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ERIC Number: EJ723293
Record Type: Journal
Publication Date: 2005
Pages: 3
Abstractor: Author
Reference Count: 3
ISBN: N/A
ISSN: ISSN-1098-2140
Democratic Theorizing: From Noun to Participle
Kushner, Saville
American Journal of Evaluation, v26 n4 p579-581 2005
What is the relationship between theory and design in evaluation pretending to be "democratic?" When do we feel able to relinquish elements of intellectual control over evaluation? If not in qualitative versus quantitative tendencies, where lie key value divisions in evaluation? To elicit the views of two leading United Kingdom-based theorists of evaluation, Ray Pawson and Nigel Norris, Saville Kushner penned a brief argument positing the democratic imperative of ceding theoretical control to participants. Pawson, coauthor of "Realistic Evaluation", has intellectual preferences for (contextualized) causal reasoning; Norris, a close associate of Barry MacDonald, is a long-standing advocate of democratic evaluation. Although not necessarily diametrically opposed, their approaches to evaluation theorizing are distinct. In his "Aunt Sally" opener, Kushner argues that choosing or not to cede or share theoretical control of an evaluation with participants better characterizes differences between value positions in evaluation than more conventional bipolarities such as qualitative-quantitative or "strong" and "weak" designs. Norris and Pawson move this simple argument further and explore its more complex dimensions.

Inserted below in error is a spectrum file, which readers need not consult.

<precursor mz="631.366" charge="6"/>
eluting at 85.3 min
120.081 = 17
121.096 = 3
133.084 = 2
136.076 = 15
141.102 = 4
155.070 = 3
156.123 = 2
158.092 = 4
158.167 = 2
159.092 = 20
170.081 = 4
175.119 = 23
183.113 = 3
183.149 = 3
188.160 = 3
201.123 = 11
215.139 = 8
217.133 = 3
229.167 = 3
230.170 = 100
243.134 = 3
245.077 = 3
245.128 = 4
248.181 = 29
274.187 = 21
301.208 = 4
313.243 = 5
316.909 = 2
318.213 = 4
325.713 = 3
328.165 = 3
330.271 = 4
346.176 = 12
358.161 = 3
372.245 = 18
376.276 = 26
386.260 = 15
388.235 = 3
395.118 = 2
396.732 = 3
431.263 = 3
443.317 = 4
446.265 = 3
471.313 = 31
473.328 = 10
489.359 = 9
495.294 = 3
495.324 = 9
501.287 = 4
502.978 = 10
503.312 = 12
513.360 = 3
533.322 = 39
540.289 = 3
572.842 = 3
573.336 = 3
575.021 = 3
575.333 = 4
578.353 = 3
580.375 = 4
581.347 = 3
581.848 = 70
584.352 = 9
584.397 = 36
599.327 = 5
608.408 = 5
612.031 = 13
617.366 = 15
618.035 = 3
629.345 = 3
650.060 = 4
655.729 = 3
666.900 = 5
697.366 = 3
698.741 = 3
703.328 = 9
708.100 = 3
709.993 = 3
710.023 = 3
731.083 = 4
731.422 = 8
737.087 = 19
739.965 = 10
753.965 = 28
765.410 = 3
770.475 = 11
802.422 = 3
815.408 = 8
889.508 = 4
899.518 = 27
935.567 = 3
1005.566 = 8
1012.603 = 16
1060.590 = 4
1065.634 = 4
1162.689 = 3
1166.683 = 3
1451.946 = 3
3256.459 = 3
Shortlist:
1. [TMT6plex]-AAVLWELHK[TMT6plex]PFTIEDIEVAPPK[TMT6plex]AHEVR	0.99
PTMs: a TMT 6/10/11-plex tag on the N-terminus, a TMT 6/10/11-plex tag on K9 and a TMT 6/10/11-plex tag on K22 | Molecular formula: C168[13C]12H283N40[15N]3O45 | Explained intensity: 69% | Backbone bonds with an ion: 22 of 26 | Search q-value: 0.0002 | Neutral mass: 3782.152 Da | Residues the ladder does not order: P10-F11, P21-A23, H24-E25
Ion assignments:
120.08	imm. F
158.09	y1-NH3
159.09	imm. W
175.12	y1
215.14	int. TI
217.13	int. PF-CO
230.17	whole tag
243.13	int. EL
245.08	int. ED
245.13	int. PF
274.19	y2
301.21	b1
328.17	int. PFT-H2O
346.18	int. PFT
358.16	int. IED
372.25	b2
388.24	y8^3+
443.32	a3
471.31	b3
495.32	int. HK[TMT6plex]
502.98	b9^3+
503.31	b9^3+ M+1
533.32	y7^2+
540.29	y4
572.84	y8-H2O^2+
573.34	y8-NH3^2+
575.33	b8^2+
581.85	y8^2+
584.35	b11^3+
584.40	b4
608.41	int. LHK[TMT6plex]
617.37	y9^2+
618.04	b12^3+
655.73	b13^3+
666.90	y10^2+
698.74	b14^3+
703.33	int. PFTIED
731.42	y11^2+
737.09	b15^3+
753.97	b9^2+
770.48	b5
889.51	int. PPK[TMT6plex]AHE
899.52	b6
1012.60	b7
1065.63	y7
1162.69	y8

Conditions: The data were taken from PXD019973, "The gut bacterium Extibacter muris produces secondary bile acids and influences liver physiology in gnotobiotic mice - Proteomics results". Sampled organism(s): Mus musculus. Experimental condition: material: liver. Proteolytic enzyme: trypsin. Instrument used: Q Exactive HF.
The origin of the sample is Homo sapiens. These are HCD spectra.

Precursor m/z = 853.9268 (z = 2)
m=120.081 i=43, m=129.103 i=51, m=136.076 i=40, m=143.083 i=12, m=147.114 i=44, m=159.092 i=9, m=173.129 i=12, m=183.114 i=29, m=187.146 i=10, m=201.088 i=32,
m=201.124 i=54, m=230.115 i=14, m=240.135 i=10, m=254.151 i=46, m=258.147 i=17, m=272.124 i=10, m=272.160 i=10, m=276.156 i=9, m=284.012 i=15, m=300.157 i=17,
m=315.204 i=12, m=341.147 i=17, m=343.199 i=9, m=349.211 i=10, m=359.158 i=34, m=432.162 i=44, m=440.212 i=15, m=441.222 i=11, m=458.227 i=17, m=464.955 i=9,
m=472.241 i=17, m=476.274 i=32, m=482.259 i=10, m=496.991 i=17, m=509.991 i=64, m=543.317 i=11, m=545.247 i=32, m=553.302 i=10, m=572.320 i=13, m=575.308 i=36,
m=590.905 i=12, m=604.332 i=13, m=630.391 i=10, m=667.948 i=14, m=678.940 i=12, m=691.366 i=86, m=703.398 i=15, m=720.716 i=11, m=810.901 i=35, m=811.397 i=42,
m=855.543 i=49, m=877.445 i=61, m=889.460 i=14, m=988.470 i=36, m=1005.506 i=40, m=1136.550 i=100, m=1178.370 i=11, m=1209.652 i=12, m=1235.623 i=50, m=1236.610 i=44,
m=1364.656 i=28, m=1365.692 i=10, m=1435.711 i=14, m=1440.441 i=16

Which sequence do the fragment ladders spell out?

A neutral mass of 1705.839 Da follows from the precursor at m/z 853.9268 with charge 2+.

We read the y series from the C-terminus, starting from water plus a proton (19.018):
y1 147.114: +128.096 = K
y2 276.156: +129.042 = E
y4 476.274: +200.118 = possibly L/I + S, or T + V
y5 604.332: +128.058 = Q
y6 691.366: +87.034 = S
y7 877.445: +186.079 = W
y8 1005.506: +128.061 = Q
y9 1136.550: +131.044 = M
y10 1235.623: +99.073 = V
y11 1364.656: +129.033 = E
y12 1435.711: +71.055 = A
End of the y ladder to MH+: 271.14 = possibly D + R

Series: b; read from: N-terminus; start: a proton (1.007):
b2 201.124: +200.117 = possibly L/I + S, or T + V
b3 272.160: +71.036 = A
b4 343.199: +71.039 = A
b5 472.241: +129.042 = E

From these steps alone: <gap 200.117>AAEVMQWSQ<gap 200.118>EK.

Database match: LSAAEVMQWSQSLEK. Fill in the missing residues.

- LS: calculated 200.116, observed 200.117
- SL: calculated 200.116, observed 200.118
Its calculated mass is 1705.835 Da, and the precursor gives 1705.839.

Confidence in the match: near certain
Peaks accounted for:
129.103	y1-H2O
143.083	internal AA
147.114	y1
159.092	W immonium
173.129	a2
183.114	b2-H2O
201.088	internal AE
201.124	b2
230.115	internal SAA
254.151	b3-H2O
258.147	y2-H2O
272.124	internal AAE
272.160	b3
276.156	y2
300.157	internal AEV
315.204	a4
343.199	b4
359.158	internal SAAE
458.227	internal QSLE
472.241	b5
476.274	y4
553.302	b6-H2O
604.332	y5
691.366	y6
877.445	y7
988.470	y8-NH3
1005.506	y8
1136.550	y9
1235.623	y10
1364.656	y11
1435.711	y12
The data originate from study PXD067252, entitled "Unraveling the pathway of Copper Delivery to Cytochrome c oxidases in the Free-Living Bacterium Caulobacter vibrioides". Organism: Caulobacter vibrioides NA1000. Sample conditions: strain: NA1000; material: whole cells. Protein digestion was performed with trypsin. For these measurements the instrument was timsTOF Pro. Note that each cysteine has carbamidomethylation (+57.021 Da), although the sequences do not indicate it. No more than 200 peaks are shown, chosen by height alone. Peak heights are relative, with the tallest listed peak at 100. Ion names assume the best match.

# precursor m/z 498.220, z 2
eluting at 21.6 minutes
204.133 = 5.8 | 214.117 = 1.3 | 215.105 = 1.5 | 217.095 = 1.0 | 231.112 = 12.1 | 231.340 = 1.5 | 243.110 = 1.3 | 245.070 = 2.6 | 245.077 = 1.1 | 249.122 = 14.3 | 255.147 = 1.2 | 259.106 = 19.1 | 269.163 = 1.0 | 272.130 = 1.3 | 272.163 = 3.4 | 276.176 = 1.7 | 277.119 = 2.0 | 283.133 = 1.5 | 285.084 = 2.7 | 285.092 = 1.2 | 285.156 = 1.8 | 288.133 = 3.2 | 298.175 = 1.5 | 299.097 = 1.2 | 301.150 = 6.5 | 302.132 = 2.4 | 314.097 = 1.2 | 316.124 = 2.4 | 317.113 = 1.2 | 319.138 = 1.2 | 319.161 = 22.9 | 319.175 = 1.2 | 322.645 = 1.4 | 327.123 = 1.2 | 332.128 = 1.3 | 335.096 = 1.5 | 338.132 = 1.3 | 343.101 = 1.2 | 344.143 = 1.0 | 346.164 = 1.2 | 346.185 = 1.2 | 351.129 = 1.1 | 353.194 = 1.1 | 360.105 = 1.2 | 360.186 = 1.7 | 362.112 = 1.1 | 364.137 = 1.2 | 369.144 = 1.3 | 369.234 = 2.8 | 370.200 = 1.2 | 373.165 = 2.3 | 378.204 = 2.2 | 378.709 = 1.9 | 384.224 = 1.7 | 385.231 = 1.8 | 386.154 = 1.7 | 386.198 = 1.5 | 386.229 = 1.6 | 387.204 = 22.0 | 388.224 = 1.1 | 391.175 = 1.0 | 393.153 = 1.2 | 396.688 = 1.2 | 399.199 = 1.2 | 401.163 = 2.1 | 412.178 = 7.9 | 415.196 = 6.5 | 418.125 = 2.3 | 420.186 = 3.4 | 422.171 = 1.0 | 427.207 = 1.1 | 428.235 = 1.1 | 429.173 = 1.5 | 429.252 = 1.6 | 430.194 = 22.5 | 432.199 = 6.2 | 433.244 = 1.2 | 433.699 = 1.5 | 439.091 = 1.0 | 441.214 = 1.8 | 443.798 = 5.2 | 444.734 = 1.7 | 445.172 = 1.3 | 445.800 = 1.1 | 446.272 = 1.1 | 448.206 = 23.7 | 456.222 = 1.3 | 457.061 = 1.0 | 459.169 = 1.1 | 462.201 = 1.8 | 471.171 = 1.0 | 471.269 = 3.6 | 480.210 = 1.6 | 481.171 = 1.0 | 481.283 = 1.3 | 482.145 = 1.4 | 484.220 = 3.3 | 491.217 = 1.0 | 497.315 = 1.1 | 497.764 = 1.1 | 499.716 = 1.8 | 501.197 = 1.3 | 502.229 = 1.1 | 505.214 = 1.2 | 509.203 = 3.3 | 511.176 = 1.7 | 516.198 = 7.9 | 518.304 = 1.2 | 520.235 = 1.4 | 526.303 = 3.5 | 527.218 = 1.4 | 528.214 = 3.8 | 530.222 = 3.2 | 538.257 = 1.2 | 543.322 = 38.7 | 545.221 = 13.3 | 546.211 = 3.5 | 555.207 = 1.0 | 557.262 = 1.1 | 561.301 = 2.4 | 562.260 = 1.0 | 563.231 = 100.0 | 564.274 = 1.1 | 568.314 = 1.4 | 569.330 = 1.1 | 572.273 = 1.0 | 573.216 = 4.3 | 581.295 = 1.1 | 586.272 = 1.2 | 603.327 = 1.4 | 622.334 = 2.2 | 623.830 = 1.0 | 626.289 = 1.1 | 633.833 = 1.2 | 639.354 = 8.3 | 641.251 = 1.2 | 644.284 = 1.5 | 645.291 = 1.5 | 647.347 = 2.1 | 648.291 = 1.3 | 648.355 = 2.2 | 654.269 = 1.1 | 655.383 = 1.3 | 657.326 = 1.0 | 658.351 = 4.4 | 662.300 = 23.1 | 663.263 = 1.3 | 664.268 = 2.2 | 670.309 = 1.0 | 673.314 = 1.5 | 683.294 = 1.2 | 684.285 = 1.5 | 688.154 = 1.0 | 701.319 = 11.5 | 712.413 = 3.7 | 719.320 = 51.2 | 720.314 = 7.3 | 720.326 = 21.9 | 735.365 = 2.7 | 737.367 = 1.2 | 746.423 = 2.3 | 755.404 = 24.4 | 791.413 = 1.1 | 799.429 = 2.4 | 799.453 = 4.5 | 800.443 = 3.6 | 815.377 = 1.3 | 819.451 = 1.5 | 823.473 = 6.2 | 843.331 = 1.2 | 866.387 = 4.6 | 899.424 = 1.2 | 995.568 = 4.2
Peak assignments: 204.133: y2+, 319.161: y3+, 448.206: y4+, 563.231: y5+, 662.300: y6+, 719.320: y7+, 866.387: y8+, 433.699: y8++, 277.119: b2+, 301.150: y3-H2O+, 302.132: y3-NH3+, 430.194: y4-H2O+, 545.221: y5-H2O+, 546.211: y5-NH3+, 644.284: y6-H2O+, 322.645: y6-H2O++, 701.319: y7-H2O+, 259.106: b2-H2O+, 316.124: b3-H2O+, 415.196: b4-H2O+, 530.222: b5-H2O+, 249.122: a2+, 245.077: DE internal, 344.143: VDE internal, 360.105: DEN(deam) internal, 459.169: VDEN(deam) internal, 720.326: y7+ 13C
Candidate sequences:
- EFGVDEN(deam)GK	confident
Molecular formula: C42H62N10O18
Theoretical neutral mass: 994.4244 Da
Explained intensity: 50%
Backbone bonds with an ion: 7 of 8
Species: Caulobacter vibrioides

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Publication Type: Journal Articles; Reports - Evaluative
Education Level: N/A
Audience: N/A
Language: English
Sponsor: N/A
Authoring Institution: N/A
Identifiers - Location: United Kingdom